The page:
By Bruce Claflin, Scuttlebutt Magazine

Alternative power in boating is as much a part of our past as it may be a large part of our future. The concept is not new. Electric boats have been in existence since the late 1800’s, and it wasn’t until the 1920’s that they were largely supplanted by internal combustion engines like those developed in the automotive world. In fact, the world of boating has been a regular beneficiary of the creation of new technology in the automotive sector. To be sure, the boating industry has been taking advantage of all things auto born for many years. Everything from power, design, safety, and most notably in providing the same creature comforts on the water that we have been enjoying over the years while in our cars. The latest trends in the automotive world might lead us to believe that the future of boating may take us back to boats powered at least in part, by electricity.

Hybrids are already on the scene. Solar power has shown significant improvement in efficiency and battery life, making it a potential contender as well. While the automotive world seems to have shifted its focus to the driverless automobile initiatives, that concept seems far off from the boating world. However, even as I write this, there are announcements that companies globally are already actively creating functional prototypes of pilotless planes. If the leaders in the automotive sector say that we are less than a decade away from everyday use of driverless cars, and airline CEOs say that pilotless planes are on a 30 year horizon, one would think that we will see “captain-less” boats somewhere in between.

Several companies have developed electrically powered boats that are being touted as “Teslas for the water”, but boaters have been reluctant to embrace these models. The same consumer barriers that existed in the automotive world are displayed in the marine world today. Resistance to change, the need for charging station availibility and confidence in the equipment chief among them. Not to mention that as boaters, we also see the need for availibility of service, parts and repair that may be required at any point on the water—regardless of where we are when the need occurs. Much, if not most of that infrastructure does not exist today, but we are moving closer.

Personally, I am not an advocate for this change. I like boating, and my boat, the way it is. My view is probably very short sighted. I prefer to stick with what I understand, what I’m comfortable with, but my gut tells me that changes are coming quickly and I should begin to prepare.

Several of the physical barriers that stand in the way of the electric boat as a mainstay are falling everyday as the technology for battery life and power generation are on an almost exponential curve. Commercial ferries have been among those taking first dives into the everyday use of electric power. Even the famous ‘Maid of the Mist” tour boats at Niagara Falls will soon be utilizing electric power to ferrry loads of passengers safely to and from their excursions to view the magnificent waterfalls there.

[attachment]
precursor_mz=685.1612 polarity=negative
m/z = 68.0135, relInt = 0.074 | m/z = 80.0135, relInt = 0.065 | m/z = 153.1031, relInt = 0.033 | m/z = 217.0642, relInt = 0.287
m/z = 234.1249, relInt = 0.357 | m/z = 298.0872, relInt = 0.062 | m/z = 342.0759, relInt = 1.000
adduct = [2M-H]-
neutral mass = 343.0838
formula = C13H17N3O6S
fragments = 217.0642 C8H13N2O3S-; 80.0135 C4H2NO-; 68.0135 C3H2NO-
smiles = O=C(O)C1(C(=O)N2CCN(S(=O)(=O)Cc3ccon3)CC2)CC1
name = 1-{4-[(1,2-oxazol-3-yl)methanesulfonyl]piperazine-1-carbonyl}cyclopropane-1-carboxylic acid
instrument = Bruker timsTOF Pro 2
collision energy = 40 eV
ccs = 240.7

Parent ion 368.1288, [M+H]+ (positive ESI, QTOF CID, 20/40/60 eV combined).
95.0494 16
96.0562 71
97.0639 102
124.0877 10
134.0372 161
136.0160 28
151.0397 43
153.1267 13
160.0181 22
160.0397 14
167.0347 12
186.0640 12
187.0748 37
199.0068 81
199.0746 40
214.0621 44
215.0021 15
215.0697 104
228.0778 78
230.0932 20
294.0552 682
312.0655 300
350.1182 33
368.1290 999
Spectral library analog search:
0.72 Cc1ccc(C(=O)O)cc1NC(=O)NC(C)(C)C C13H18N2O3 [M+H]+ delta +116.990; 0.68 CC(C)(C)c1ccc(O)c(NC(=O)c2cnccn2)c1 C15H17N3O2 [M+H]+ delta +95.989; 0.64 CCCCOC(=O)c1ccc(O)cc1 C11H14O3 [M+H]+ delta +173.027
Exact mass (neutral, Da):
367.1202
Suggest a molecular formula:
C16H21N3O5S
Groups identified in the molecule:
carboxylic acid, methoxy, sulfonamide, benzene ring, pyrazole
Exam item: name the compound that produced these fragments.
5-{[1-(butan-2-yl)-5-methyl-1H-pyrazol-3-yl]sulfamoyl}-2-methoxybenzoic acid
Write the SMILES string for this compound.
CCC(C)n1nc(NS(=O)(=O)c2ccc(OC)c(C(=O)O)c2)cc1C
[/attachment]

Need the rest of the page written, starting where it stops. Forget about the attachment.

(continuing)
Norway’s Yara Birkeland, billed as the World’s first electric, zero emissions cargo ship.

In Norway, they have already launched a container ship billed as the World’s first electric, zero emissions cargo ship. That ship moves cargo between several Norwegian port cities. Electric tugboats (“plugboats”) are already in operation in the Ports of Los Angeles and Houston (and maybe others), moving huge cargo ships in and out of harbor while creating immense savings to the container ship industry.

There are currently over 100 companies offering electric vessels to consumers, with very many more in development. Today you can completely retro-fit almost any boat to electric power. More companies providing the service are undoubtedly on the way. Given that, how long can it be before they become a common sight on the water, at Boat Shows, and in showrooms everywhere?

As with all things, time will tell. The green initiatives are growing, as is the need for efficiency driven by plain economics. We won’t pretend to know when they will emerge as a factor in the marketplace but we do know that the market is huge, and that’s just here in the U.S.. As has been the case with the growth curve of most new technology recently, we believe it will be sooner that we think. On the upside, their arrival will certainly alleviate our concerns over ethanol based fuels in marine engines and they probably won’t make our time on the water any less enjoyable than it is today.